What about Islam? Let's compare Jesus and His teachings to that of Muhammad. Jesus birth's was foretold in hundreds of prophecies. Muhammad has no prophecies foretelling his birth or mission. Jesus was miraculously born of a virgin. Muhammad, however, was born of the natural union of a human father and mother. Jesus lived a sinless life (2 Corinthians 5:21) and is considered sinless by the Quran (called an all-Righteous one). Muhammad, however was someone who needed forgiveness for his faults (sura 40:55, 41:19). Jesus performed many miracles to substantiate His claims (Luke 7:22), but nowhere in the Quran does it state that Muhammad performed any miracles. None of Jesus enemies could find any fault with Him, but even the Quran states that Muhammad took his son Zaid's wife from him (sura 33:36-38). Finally, Muhammad is dead today. His grave is in Medina. Jesus is alive forever. He rose from the dead and ascended to the right hand of the Father.
Buddha also fulfilled no prophecies, was born of the natural union of a human father and mother, lived a less than perfectly moral life, and is dead today. Buddhism teaches that the question of God's existence is meaningless. Buddha believed in reincarnation. He taught that every evil thing we do ties us more tightly to the cycle of rebirth. Buddha taught that a person can escape the cycle of reincarnation and enter nirvana only by following the "Noble Eight-fold Path", a strict ethical system. Buddhist teachings include dedication to meditation. To the classical Buddhist, to attain nirvana is simply to be out of existence. Buddhism offers no personal salvation. It stands against sin and immorality, but it ignores the issue of God's existence and our need for redemption. At its root, Buddhism is a form of agnosticism or at least practical atheism. It provides no answers about the ultimate meaning of existence. Although its answers may be better than no answers at all, by denying the ultimate meaningfulness of life Buddhism provides its followers with little motivation to conquer evil or to work for justice. Jesus Christ, in contrast, confronts us with the need to become right with God and to introduce a new order into the world, an order He called "the kingdom of God."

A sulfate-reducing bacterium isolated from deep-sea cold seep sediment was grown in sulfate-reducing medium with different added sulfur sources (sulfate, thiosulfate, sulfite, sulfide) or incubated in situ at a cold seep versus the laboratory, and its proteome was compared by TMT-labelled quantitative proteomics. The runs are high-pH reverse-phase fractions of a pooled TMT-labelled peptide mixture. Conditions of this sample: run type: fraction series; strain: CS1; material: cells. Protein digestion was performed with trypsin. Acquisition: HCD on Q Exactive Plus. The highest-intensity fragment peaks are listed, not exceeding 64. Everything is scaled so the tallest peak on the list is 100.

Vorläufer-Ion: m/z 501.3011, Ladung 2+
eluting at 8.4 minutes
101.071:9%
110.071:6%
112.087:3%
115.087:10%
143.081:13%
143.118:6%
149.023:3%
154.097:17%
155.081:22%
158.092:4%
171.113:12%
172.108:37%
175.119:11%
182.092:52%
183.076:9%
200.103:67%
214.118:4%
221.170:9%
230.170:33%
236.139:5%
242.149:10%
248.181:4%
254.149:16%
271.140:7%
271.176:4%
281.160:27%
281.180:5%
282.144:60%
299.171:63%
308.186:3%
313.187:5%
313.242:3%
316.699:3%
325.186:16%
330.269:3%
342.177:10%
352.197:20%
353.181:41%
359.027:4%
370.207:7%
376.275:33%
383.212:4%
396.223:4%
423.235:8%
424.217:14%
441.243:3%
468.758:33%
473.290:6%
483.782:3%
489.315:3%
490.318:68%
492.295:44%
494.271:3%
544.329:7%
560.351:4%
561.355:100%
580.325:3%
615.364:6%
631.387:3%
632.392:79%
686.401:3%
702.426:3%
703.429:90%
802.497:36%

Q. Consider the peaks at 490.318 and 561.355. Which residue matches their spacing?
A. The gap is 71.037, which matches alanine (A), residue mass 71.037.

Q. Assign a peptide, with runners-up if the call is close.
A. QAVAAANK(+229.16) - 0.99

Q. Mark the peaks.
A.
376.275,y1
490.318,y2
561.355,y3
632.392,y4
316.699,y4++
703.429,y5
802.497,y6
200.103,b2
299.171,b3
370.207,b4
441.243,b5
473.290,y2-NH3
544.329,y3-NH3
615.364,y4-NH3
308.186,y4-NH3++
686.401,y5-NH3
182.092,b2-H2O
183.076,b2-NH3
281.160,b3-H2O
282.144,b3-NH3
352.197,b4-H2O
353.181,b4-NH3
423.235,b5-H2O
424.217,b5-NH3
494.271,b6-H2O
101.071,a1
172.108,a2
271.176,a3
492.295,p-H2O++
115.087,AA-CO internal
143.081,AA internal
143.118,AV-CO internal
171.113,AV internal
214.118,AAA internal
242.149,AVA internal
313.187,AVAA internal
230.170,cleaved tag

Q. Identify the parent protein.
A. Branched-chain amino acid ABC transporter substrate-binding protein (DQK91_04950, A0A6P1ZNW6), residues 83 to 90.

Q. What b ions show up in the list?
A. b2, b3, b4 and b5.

Probably the oldest religious tradition is that of Animism, found mostly among the so-called "primitive" peoples of the world such as the Native American cultures. Animism teaches that the world is populated by a myriad of spirit beings that can be appeased and manipulated through ritual and magic. Animism is a large part of the Wiccan belief system and occurs commonly in occult and spiritism circles. It is also a large factor in the belief in "luck." The major weakness of animistic religion is that it is basically non-ethical.
The goal in this religion is primarily to procure the best advantage in the power struggle of the spirit world. There are no ultimate absolutes other than what the spirits of a clan prefer. These are the mores of the tribe. The spirits are finite and experience the same failures as humans. Animism also is ultimately subjective and irrational. Animists are not generally open to a rational examination of their beliefs. It is the experience that counts. Authority comes from tradition. "My ancestors did this for hundreds of years!" Animism leads to fatalism and despair because it provides no answers to the questions of life's meaning and significance, or purpose in history. There is no basis for human dignity in animism. Humans are on the same level as all other forms of life. It is essentially a religion of demons (idolatry). Missionaries who work on reservations in the American west often speak of the oppressive atmosphere as a result of spirit bondage. It is a religion of fear. Alcoholism and suicide are major problems in most animistic cultures.
Regarding Wicca, witches follow a principle of ethics known as the Wiccan Rede: "That ye harm none, do what ye will." Whether witches realize it or not, their views raise some very problematic issues even over and above those raised by animism above: (1) Where does the Wiccan Rede derive from? (2) If there is "no one right religion, way, or truth for all," then why is this rule (the Wiccan Rede) universal? How do we know that witches are not just trying to impose their rule on us to "shackle our minds and actions," as they put it? (3) How do witches account for the origin and existence of evil and suffering?
Since I believe that Jesus is indeed the promised Messiah of the Old Testament, as I will show below, then automatically I must reject Rabbinic/traditional Judaism since they reject Jesus as the Messiah.
The only other great religious traditions that I know about are those of Taoism in China and Shintoism in Japan. These religions are pantheistic like Hinduism, but also have a number of animistic characteristics. Those teachings have been adequately covered above.
Regarding Jesus Christ, the tenants of Christianity are not based on some kind of blind faith -- as some people have claimed. In fact, Christianity depends very much on the testimony of eyewitnesses. A large portion of the Bible is just that: the eyewitness accounts of people who were actually there. Christians do not depend on a single individual's revelation of the truth (as, for example, in Islam and Buddhism). In fact, Jesus Christ, the object of the Christian's devotion and the focal point of all Scripture, did not write a single word of the Bible!